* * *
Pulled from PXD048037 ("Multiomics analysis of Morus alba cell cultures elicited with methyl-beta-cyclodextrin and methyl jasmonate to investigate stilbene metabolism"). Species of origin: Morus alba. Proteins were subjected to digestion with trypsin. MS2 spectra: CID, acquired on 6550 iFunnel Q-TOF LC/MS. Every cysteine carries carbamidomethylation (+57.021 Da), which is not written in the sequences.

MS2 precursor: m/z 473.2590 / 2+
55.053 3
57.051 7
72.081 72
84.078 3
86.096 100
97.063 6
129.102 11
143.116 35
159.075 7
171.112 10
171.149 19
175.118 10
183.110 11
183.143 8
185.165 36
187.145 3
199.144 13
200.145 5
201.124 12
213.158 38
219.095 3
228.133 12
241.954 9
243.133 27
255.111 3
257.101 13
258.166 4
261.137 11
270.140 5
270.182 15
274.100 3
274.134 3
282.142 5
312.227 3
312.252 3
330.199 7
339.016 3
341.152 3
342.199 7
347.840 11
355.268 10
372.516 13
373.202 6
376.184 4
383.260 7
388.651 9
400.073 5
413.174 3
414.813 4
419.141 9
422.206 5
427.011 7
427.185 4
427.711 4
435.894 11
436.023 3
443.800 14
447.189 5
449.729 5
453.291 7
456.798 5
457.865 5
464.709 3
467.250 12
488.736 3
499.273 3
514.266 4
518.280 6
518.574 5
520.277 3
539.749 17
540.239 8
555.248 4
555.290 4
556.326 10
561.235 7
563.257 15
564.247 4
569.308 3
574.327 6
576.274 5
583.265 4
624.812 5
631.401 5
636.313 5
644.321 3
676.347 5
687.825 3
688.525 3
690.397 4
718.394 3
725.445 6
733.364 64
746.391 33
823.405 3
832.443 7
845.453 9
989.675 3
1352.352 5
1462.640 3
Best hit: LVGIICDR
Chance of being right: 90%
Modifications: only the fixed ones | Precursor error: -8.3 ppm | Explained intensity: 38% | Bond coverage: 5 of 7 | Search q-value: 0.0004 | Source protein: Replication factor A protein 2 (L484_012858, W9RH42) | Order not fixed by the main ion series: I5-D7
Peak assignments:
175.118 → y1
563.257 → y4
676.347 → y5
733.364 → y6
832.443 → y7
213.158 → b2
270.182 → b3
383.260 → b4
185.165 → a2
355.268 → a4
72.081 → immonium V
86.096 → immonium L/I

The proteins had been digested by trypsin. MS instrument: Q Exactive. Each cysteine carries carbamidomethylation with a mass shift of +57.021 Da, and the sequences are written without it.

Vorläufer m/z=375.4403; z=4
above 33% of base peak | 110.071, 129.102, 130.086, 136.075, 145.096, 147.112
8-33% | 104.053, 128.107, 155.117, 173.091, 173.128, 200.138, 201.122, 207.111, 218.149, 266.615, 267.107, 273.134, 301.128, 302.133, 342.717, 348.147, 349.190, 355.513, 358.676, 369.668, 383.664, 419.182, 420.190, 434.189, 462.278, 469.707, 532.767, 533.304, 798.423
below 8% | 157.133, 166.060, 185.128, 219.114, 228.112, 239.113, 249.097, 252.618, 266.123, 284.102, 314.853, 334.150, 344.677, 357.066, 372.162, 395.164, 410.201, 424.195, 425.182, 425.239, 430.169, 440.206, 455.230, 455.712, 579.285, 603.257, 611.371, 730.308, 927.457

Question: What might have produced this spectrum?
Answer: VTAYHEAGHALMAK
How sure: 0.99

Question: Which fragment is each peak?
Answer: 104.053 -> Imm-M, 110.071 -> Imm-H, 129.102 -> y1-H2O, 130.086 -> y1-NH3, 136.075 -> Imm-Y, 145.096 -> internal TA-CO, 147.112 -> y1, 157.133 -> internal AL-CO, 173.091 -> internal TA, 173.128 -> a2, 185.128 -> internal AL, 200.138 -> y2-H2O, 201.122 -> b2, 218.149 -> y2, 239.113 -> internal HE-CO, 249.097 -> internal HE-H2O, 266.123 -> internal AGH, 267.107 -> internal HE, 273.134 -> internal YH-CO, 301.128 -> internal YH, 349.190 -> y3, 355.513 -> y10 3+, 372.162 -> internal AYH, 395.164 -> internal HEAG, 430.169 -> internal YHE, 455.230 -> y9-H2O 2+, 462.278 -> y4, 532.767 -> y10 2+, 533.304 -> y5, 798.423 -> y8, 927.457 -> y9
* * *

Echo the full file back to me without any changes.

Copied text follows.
Pulled from PXD048037 ("Multiomics analysis of Morus alba cell cultures elicited with methyl-beta-cyclodextrin and methyl jasmonate to investigate stilbene metabolism"). Species of origin: Morus alba. Proteins were subjected to digestion with trypsin. MS2 spectra: CID, acquired on 6550 iFunnel Q-TOF LC/MS. Every cysteine carries carbamidomethylation (+57.021 Da), which is not written in the sequences.

MS2 precursor: m/z 473.2590 / 2+
55.053 3
57.051 7
72.081 72
84.078 3
86.096 100
97.063 6
129.102 11
143.116 35
159.075 7
171.112 10
171.149 19
175.118 10
183.110 11
183.143 8
185.165 36
187.145 3
199.144 13
200.145 5
201.124 12
213.158 38
219.095 3
228.133 12
241.954 9
243.133 27
255.111 3
257.101 13
258.166 4
261.137 11
270.140 5
270.182 15
274.100 3
274.134 3
282.142 5
312.227 3
312.252 3
330.199 7
339.016 3
341.152 3
342.199 7
347.840 11
355.268 10
372.516 13
373.202 6
376.184 4
383.260 7
388.651 9
400.073 5
413.174 3
414.813 4
419.141 9
422.206 5
427.011 7
427.185 4
427.711 4
435.894 11
436.023 3
443.800 14
447.189 5
449.729 5
453.291 7
456.798 5
457.865 5
464.709 3
467.250 12
488.736 3
499.273 3
514.266 4
518.280 6
518.574 5
520.277 3
539.749 17
540.239 8
555.248 4
555.290 4
556.326 10
561.235 7
563.257 15
564.247 4
569.308 3
574.327 6
576.274 5
583.265 4
624.812 5
631.401 5
636.313 5
644.321 3
676.347 5
687.825 3
688.525 3
690.397 4
718.394 3
725.445 6
733.364 64
746.391 33
823.405 3
832.443 7
845.453 9
989.675 3
1352.352 5
1462.640 3
Best hit: LVGIICDR
Chance of being right: 90%
Modifications: only the fixed ones | Precursor error: -8.3 ppm | Explained intensity: 38% | Bond coverage: 5 of 7 | Search q-value: 0.0004 | Source protein: Replication factor A protein 2 (L484_012858, W9RH42) | Order not fixed by the main ion series: I5-D7
Peak assignments:
175.118 → y1
563.257 → y4
676.347 → y5
733.364 → y6
832.443 → y7
213.158 → b2
270.182 → b3
383.260 → b4
185.165 → a2
355.268 → a4
72.081 → immonium V
86.096 → immonium L/I

The proteins had been digested by trypsin. MS instrument: Q Exactive. Each cysteine carries carbamidomethylation with a mass shift of +57.021 Da, and the sequences are written without it.

Vorläufer m/z=375.4403; z=4
above 33% of base peak | 110.071, 129.102, 130.086, 136.075, 145.096, 147.112
8-33% | 104.053, 128.107, 155.117, 173.091, 173.128, 200.138, 201.122, 207.111, 218.149, 266.615, 267.107, 273.134, 301.128, 302.133, 342.717, 348.147, 349.190, 355.513, 358.676, 369.668, 383.664, 419.182, 420.190, 434.189, 462.278, 469.707, 532.767, 533.304, 798.423
below 8% | 157.133, 166.060, 185.128, 219.114, 228.112, 239.113, 249.097, 252.618, 266.123, 284.102, 314.853, 334.150, 344.677, 357.066, 372.162, 395.164, 410.201, 424.195, 425.182, 425.239, 430.169, 440.206, 455.230, 455.712, 579.285, 603.257, 611.371, 730.308, 927.457

Question: What might have produced this spectrum?
Answer: VTAYHEAGHALMAK
How sure: 0.99

Question: Which fragment is each peak?
Answer: 104.053 -> Imm-M, 110.071 -> Imm-H, 129.102 -> y1-H2O, 130.086 -> y1-NH3, 136.075 -> Imm-Y, 145.096 -> internal TA-CO, 147.112 -> y1, 157.133 -> internal AL-CO, 173.091 -> internal TA, 173.128 -> a2, 185.128 -> internal AL, 200.138 -> y2-H2O, 201.122 -> b2, 218.149 -> y2, 239.113 -> internal HE-CO, 249.097 -> internal HE-H2O, 266.123 -> internal AGH, 267.107 -> internal HE, 273.134 -> internal YH-CO, 301.128 -> internal YH, 349.190 -> y3, 355.513 -> y10 3+, 372.162 -> internal AYH, 395.164 -> internal HEAG, 430.169 -> internal YHE, 455.230 -> y9-H2O 2+, 462.278 -> y4, 532.767 -> y10 2+, 533.304 -> y5, 798.423 -> y8, 927.457 -> y9